26. Be aware of the social load and how it impacts on the child's anxiety levels. Break up group activities with time for quiet, independent activities.

27. Use calming sensory experiences to reduce anxiety. Movement, pressure, fiddle toys and other strategies can have a calming and focusing effect on kids. An occupational therapist can help you find what works best for a child's individual needs.

28. Use break times. Notice signs of anxiety in the child and provide a place where the child can have a break as well as some calming activities for the child to do during their break. This may be a quiet place with some sensory toys or a calming favourite activity. Use consistency and repetition to help a child to understand how to use their break time. They may also need to provide some visuals or timers to manage the break time. Help the child learn to request a break before their behaviour becomes unmanageable and to rejoin the group after they are feeling calm.

29. Use social stories to help kids know how to respond in social situations. Social stories help make social situations more predictable and therefore less stressful.

30. Specifically teach social skills. Children with ASD do not "absorb" social skills from being with others in the way typical kids do. They can however learn these skills with specific teaching and practice.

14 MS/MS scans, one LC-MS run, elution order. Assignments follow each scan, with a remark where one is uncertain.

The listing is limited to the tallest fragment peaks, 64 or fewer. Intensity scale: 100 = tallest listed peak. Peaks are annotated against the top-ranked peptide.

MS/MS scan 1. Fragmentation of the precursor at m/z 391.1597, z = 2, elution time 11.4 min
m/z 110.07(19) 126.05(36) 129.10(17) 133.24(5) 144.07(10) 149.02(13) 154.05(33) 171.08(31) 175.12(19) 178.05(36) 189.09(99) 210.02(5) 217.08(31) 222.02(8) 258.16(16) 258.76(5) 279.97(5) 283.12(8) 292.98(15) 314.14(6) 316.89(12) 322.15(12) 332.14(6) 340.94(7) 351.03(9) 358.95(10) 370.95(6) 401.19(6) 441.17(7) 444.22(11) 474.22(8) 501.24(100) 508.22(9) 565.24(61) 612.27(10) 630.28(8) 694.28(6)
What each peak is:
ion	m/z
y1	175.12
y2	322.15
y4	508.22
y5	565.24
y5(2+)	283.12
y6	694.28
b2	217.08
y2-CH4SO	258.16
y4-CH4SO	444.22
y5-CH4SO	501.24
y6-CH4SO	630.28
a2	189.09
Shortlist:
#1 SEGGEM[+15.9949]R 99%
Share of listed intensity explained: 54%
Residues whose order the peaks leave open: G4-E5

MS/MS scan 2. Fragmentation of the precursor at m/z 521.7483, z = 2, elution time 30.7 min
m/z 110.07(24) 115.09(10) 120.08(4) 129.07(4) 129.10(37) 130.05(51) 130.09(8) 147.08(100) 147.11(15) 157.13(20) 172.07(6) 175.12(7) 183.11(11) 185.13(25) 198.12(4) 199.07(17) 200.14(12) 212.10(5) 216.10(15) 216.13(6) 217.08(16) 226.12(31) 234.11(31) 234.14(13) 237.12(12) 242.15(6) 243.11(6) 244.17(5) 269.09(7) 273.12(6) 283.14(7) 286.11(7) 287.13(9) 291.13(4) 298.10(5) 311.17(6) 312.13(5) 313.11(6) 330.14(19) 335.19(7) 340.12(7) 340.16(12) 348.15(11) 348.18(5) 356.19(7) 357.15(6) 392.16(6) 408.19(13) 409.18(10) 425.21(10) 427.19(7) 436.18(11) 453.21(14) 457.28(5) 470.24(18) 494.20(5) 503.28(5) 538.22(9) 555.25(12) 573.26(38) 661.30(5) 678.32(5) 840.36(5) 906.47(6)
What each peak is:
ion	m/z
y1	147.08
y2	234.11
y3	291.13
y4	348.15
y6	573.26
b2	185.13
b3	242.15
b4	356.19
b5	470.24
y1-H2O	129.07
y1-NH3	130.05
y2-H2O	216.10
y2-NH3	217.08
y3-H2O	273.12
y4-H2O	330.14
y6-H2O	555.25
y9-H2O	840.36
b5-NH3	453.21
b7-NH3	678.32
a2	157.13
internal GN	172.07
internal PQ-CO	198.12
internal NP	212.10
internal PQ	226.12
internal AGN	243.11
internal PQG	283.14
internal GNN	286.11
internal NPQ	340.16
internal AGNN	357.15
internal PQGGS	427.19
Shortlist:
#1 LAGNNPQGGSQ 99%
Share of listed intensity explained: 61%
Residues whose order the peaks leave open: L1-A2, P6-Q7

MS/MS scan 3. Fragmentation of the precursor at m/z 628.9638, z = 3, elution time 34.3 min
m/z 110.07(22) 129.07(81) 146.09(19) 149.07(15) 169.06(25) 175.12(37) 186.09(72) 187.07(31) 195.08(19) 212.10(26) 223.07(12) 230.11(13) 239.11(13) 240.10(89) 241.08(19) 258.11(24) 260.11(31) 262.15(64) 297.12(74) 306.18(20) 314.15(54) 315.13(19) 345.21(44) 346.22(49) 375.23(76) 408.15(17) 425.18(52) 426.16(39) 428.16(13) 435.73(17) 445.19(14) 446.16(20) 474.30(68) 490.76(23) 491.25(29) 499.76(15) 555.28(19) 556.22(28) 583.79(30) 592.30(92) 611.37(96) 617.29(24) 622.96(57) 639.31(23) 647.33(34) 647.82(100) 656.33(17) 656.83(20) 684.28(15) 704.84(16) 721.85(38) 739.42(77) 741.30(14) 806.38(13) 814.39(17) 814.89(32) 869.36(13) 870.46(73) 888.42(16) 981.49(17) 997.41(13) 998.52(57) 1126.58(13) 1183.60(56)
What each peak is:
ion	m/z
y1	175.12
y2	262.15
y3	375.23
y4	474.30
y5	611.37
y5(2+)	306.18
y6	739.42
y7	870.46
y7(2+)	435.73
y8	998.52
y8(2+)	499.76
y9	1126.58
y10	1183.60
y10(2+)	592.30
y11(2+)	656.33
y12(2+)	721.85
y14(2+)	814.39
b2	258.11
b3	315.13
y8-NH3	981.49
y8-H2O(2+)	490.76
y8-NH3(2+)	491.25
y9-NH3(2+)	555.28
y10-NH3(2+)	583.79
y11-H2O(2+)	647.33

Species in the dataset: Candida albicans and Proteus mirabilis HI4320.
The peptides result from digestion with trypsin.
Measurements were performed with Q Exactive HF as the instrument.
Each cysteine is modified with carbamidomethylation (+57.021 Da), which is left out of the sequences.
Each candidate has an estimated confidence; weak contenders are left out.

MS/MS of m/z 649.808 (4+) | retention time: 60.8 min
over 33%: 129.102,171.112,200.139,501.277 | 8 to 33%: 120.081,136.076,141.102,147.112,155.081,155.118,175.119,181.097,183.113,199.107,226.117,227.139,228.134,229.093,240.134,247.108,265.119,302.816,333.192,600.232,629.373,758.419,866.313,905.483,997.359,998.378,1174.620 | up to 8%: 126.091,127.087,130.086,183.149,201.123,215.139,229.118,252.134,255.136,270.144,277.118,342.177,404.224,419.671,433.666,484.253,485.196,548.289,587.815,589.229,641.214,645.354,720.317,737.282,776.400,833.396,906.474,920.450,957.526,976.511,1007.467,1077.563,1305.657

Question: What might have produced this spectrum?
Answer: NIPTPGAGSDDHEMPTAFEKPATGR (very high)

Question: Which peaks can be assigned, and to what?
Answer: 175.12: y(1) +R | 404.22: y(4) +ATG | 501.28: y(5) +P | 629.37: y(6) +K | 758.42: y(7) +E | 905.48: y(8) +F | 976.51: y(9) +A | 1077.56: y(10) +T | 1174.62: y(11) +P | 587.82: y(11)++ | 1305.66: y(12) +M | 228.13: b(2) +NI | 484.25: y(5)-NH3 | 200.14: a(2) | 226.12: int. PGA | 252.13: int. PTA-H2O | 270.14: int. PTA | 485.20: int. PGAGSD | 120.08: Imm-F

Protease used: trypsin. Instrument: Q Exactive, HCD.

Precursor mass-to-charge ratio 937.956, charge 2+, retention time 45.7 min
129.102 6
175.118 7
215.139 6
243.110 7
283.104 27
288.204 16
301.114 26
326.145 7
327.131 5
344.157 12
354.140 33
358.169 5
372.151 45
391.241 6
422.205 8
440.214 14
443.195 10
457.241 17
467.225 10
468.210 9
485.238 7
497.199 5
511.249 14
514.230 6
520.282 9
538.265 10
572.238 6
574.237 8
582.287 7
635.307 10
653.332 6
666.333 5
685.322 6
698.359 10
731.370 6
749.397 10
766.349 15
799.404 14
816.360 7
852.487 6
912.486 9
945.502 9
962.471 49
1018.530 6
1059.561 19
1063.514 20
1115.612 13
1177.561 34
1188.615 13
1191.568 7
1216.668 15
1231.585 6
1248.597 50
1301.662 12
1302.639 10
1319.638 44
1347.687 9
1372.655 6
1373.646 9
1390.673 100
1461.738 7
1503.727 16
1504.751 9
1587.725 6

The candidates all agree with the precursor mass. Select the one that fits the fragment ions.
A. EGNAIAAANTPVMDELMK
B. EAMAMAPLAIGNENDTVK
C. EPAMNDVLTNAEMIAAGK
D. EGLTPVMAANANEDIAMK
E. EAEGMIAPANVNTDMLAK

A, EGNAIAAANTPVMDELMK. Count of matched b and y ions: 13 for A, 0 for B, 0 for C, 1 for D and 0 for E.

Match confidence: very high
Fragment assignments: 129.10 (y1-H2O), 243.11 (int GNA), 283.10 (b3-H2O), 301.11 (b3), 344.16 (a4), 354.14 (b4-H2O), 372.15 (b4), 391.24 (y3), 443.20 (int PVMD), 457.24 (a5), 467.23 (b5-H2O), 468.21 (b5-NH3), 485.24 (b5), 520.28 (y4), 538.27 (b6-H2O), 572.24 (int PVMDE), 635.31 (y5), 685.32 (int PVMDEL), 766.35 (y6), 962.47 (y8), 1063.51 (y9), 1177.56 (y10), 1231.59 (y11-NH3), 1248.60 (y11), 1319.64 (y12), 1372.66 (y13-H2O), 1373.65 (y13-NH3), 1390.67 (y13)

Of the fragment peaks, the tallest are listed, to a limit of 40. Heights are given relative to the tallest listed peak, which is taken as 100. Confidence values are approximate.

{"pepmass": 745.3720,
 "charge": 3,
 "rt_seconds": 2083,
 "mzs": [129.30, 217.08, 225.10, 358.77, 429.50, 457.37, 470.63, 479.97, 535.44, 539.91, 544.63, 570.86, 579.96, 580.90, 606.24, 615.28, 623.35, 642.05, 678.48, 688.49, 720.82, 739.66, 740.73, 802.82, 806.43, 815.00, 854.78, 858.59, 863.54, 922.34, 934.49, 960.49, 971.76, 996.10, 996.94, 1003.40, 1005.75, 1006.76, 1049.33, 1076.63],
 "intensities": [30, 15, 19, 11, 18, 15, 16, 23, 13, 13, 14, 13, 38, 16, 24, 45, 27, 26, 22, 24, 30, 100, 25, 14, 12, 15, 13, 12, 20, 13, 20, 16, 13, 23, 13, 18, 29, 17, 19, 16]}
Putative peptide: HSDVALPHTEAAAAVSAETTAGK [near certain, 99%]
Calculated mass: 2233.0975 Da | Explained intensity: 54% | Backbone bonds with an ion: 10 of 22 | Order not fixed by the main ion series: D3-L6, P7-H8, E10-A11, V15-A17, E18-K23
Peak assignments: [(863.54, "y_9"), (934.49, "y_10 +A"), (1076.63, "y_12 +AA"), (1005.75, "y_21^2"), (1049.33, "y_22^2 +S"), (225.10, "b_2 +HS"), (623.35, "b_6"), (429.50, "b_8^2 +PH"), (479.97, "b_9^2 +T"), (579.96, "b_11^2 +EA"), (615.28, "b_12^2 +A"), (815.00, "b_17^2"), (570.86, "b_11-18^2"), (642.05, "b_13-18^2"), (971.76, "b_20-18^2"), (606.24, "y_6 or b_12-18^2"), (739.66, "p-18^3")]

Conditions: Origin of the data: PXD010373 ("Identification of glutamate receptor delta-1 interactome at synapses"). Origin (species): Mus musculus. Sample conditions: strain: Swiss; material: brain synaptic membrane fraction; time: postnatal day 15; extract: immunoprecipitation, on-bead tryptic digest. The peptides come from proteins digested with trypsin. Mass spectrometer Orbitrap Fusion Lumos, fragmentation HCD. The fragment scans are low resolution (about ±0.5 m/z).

Talking Matters has a team of occupational therapists who can help with children's sensory challenges. We also have a pscyhologist to help with social, emotional and behvioural challenges. Find out more about how Talking Matters can help your child and support your family.

Talking Matters provides assessment, diagnosis, therapy and support for children on the autism spectrum and their families. We are providers under NDIA and FAHCSIA programs and we are also happy to accept medicare plans. To find out more about our services and our team visit our website. To connect with our community of families, therapists and educators join us on Facebook, Twitter and Pinterest.

We hope you find these strategies helpful for the person in your life with ASD!

Jo Brenecki

Speech Pathologist